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See more synonyms for august on Thesaurus.com
  1. inspiring reverence or admiration; of supreme dignity or grandeur; majestic: an august performance of a religious drama.
  2. venerable; eminent: an august personage.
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Origin of august

1655–65; < Latin augustus sacred, grand, akin to augēre to increase. See eke1
Related formsau·gust·ly, adverbau·gust·ness, noun
Dictionary.com Unabridged Based on the Random House Unabridged Dictionary, © Random House, Inc. 2018

Related Words


Examples from the Web for augustness

Historical Examples

  • The child murmured, Let me stay in the bright presence of your Augustness.

    Japanese Fairy Tales

    Grace James

  • Augustness, how should such a lady carry in her arms a bundle of firewood?

  • Augustness, the dull eyes of this slave are blinded with beauty.

  • Augustness, nothing but the harsh voice of the wood-cutter's daughter.

  • Augustness, nothing but the country wench and moon and snow.

British Dictionary definitions for augustness


  1. dignified or imposingan august presence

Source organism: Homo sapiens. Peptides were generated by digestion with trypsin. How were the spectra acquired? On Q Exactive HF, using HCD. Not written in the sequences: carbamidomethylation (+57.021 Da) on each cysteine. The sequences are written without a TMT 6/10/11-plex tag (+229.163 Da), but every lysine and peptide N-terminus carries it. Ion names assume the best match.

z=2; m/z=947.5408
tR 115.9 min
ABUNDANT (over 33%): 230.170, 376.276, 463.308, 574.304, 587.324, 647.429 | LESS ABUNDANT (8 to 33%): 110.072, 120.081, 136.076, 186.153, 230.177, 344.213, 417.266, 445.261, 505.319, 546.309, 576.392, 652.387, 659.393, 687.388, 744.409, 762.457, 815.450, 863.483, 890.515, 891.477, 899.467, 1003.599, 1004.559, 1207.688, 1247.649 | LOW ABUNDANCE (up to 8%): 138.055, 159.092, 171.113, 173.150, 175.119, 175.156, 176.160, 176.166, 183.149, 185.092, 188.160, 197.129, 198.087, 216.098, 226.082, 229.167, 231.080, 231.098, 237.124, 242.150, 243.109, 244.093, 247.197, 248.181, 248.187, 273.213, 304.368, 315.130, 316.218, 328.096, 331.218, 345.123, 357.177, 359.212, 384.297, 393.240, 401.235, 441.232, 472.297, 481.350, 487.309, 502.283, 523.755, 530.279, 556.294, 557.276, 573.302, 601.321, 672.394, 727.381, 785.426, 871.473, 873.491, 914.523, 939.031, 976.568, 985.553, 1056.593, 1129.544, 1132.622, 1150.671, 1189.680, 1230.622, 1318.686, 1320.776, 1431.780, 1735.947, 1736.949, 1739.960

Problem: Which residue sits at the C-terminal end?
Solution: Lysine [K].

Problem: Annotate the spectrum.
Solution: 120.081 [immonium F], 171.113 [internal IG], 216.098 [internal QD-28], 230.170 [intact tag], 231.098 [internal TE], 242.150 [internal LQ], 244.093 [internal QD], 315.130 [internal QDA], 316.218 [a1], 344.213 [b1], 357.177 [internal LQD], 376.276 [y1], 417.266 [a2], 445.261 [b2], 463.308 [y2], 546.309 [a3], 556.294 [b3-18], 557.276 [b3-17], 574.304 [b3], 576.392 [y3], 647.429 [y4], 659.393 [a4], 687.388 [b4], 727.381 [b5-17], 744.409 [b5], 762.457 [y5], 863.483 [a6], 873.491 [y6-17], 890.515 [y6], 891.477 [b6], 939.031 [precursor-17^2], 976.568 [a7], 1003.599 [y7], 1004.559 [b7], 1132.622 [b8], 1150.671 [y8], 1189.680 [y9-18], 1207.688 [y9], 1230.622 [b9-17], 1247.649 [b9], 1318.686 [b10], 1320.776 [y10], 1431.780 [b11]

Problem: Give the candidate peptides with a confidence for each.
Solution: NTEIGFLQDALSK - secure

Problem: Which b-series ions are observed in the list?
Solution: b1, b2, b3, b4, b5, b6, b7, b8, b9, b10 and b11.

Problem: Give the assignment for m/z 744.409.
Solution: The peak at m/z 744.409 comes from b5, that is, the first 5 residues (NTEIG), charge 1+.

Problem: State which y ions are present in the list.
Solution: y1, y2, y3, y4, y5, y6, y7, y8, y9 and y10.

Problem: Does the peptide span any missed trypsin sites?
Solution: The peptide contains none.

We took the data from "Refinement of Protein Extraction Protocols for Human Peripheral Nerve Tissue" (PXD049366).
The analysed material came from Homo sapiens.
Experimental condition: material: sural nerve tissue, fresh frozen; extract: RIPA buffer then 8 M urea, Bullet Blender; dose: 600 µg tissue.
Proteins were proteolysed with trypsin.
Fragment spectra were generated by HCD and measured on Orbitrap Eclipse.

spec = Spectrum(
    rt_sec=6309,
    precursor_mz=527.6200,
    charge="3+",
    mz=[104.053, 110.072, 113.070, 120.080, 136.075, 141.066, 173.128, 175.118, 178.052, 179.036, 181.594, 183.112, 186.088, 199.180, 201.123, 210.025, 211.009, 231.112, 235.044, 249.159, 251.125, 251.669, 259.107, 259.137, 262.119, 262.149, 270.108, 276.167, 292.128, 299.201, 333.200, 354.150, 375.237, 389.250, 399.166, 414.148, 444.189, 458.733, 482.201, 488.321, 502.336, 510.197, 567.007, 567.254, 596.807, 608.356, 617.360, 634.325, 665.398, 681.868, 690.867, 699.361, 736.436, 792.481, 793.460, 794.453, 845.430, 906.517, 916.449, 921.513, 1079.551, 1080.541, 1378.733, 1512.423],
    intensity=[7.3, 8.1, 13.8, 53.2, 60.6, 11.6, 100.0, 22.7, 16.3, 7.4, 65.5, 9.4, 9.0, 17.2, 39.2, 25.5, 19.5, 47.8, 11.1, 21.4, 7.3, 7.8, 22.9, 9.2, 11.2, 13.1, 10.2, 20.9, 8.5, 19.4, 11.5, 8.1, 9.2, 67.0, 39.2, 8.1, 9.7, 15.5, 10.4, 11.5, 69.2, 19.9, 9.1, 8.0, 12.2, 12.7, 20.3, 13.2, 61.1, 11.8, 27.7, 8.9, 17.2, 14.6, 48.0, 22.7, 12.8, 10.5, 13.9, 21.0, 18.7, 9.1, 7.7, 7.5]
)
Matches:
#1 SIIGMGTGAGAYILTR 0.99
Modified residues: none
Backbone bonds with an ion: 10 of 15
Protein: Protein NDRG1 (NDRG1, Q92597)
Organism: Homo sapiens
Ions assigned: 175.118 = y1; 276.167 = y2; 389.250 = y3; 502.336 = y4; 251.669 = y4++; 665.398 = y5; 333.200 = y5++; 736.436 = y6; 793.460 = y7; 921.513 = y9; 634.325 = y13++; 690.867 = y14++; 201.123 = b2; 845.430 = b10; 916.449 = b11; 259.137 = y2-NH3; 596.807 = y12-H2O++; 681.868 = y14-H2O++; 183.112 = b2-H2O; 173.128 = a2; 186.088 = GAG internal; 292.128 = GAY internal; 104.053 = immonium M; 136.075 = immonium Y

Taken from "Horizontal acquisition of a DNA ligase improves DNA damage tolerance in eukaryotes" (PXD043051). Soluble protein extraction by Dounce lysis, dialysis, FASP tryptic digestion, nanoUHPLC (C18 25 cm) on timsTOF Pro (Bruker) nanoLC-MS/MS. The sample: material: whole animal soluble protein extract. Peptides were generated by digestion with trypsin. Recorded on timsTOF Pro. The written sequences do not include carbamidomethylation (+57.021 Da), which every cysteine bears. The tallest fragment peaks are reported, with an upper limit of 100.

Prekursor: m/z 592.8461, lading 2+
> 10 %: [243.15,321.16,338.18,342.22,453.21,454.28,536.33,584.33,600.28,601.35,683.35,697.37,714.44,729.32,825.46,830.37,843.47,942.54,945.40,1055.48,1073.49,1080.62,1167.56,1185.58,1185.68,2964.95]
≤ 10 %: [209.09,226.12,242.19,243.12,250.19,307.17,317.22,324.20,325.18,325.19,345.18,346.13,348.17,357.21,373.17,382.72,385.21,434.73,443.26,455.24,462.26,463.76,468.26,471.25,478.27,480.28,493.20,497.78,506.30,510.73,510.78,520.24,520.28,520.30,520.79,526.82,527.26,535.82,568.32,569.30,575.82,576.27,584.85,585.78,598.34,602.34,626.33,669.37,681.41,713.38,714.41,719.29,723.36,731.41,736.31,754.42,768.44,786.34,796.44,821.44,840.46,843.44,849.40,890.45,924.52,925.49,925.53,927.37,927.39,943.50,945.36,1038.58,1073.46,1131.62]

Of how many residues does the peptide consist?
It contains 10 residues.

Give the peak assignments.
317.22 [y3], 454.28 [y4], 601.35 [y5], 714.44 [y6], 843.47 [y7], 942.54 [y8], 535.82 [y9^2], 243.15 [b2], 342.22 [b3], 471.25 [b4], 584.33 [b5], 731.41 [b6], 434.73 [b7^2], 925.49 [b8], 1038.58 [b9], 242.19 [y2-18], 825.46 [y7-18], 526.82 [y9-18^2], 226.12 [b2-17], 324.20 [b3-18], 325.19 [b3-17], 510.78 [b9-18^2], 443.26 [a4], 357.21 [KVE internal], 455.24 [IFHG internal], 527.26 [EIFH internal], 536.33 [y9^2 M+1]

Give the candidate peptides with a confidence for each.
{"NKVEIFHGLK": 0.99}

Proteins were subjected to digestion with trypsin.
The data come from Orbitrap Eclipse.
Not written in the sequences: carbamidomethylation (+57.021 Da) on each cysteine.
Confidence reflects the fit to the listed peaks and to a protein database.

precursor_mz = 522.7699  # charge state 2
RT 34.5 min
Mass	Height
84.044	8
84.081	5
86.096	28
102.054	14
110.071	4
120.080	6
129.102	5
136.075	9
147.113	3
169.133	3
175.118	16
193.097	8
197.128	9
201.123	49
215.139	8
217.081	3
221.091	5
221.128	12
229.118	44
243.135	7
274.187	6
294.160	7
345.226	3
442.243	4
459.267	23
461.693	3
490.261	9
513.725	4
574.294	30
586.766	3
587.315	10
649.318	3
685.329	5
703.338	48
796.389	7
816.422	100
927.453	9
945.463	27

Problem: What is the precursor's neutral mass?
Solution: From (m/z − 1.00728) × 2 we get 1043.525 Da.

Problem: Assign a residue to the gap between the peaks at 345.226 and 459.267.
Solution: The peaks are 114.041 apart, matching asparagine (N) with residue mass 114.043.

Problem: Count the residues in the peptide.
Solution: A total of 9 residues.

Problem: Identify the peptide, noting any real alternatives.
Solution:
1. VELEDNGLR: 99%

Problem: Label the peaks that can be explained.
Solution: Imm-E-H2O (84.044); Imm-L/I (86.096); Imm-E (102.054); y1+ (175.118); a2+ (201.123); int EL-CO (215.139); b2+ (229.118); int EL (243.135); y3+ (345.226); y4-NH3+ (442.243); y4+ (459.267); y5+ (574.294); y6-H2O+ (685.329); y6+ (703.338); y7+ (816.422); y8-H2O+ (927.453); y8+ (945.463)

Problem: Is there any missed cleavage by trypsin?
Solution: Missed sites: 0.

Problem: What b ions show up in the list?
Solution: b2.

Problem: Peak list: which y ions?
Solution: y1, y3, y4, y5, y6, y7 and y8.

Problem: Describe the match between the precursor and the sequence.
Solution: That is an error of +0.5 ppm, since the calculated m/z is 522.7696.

2. of noble birth or high rankan august lineage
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Derived Formsaugustly, adverbaugustness, noun

Word Origin

C17: from Latin augustus; related to augēre to increase


  1. the eighth month of the year, consisting of 31 days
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Word Origin

Old English, from Latin, named after the emperor Augustus
Collins English Dictionary - Complete & Unabridged 2012 Digital Edition © William Collins Sons & Co. Ltd. 1979, 1986 © HarperCollins Publishers 1998, 2000, 2003, 2005, 2006, 2007, 2009, 2012

Word Origin and History for augustness



1660s, from Latin augustus "venerable, majestic, magnificent, noble," probably originally "consecrated by the augurs, with favorable auguries" (see augur (n.)); or else "that which is increased" (see augment).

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eighth month, 1097, from Latin Augustus (mensis), sixth month of the later Roman calendar, renamed from Sextilis in 8 B.C.E. to honor emperor Augustus Caesar, literally "Venerable Caesar" (see august (adj.)). In England, the name replaced native Weodmonað "weed month."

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Online Etymology Dictionary, © 2010 Douglas Harper